Amnesty International documents that in instances when the caste-based incidents are reported, police frequently refuse to register cases to initiate the criminal proceedings in law, including for crimes of untouchability and gender-based violence or rape cases involving Dalit women. Police often prefer to push for informal mediation out of the justice system rather than initiating criminal investigations and prosecutions which results in widespread impunity.

    Barriers to justice

    Access to justice is hindered when police fail to register and effectively investigate cases under the CBDU Act. Rather, as reported by stakeholders, the police often registered such cases under other laws which has the effect of downplaying the discriminatory motive of the offence and dilute the severity of caste-based discrimination.

    There have also been reported incidents in which police have failed to conduct thorough, impartial, fair, and timely investigations into the suspicious deaths of victims from the Dalit community.

    “No one cares”

    Anita Mahara, one of the Dalit women interviewed for Amnesty International’s report said that it seems like “no one cares”.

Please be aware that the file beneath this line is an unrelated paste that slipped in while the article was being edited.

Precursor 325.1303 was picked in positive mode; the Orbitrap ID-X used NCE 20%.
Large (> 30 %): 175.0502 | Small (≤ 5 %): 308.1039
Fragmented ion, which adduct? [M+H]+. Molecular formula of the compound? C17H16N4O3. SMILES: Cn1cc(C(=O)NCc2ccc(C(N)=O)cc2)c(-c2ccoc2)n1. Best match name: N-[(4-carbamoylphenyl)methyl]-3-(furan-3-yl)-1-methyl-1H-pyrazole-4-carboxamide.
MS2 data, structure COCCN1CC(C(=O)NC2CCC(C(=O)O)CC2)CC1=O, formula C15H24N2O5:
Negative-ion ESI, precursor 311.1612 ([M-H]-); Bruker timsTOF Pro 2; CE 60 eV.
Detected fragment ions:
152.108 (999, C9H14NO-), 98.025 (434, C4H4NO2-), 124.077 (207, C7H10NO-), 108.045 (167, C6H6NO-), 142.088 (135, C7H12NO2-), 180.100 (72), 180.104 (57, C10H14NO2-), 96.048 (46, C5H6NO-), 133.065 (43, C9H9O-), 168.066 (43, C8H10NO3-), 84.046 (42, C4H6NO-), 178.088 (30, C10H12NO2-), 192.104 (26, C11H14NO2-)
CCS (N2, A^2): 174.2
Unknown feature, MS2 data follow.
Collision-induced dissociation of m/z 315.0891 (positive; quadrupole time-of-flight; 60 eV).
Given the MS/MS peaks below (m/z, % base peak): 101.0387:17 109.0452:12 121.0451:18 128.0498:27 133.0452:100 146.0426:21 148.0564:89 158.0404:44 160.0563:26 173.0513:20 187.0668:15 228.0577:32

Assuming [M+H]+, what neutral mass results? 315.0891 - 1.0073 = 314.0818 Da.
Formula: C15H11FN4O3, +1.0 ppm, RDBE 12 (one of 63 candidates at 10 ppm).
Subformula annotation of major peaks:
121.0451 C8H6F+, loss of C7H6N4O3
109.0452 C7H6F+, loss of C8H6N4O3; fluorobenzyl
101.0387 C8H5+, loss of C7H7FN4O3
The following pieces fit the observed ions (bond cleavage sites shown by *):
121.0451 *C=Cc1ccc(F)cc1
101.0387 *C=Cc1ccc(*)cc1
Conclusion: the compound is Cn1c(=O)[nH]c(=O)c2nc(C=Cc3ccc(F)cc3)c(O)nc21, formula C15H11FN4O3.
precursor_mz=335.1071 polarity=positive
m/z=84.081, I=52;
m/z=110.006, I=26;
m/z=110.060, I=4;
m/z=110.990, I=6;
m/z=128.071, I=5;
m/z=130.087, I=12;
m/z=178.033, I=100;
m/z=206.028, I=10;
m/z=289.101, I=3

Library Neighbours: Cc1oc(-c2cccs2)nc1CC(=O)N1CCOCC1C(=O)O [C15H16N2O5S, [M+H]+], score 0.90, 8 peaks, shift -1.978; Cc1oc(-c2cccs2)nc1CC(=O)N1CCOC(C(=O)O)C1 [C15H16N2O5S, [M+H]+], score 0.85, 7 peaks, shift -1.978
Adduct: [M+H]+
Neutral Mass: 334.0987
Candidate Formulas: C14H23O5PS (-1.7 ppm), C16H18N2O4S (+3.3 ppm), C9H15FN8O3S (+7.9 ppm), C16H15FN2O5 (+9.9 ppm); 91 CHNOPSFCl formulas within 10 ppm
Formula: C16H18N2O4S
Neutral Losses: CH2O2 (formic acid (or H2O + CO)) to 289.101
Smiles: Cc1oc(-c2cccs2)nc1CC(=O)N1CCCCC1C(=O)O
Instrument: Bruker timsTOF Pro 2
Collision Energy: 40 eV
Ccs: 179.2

Allegations against the police regarding willful negligence of duty in handling caste-based discrimination prompted the Nepal’s Parliamentary Committee on Law, Justice and Human Rights to require a Dalit cell in every police station since 2020. This resulted in the creation of 86 Dalit-specific police cells across the country, each tasked with reporting, investigating and coordinating with victims of caste-based discrimination and untouchability. Amnesty International’s researchers visited three district-level police stations in Madhesh Province and discovered that the Dalit desk was not functional, except for a placard labelled “Dalit desk”.

    Despite some encouraging legal protections, the state is failing to fulfil its human rights duty to address caste-based discrimination. The specific legislation created for this, namely the CBDU Act, lacks effective implementation and falls short in effectively combating such an entrenched system of caste-based discrimination.

    The Nepali authorities must create a holistic plan for a truly transformative response to uproot the entrenched caste and gender-based violence and discrimination in Nepal, based on human rights obligations and with an intersectional lens. There is an urgent need to take special measures to improve the situation of Dalit women and girls due to the inter-generational history of oppression and entrenched culture of caste-bias, patriarchy and discrimination.

    “Nepal must fulfil its obligation to provide effective, timely and meaningful access to justice and reparations for survivors. It must move away from merely paying lip service to the ideals of achieving equality for all but take a concrete human-rights centric approach to relegating descent-based discrimination to the dustbins of history,” said Fernanda Doz Costa.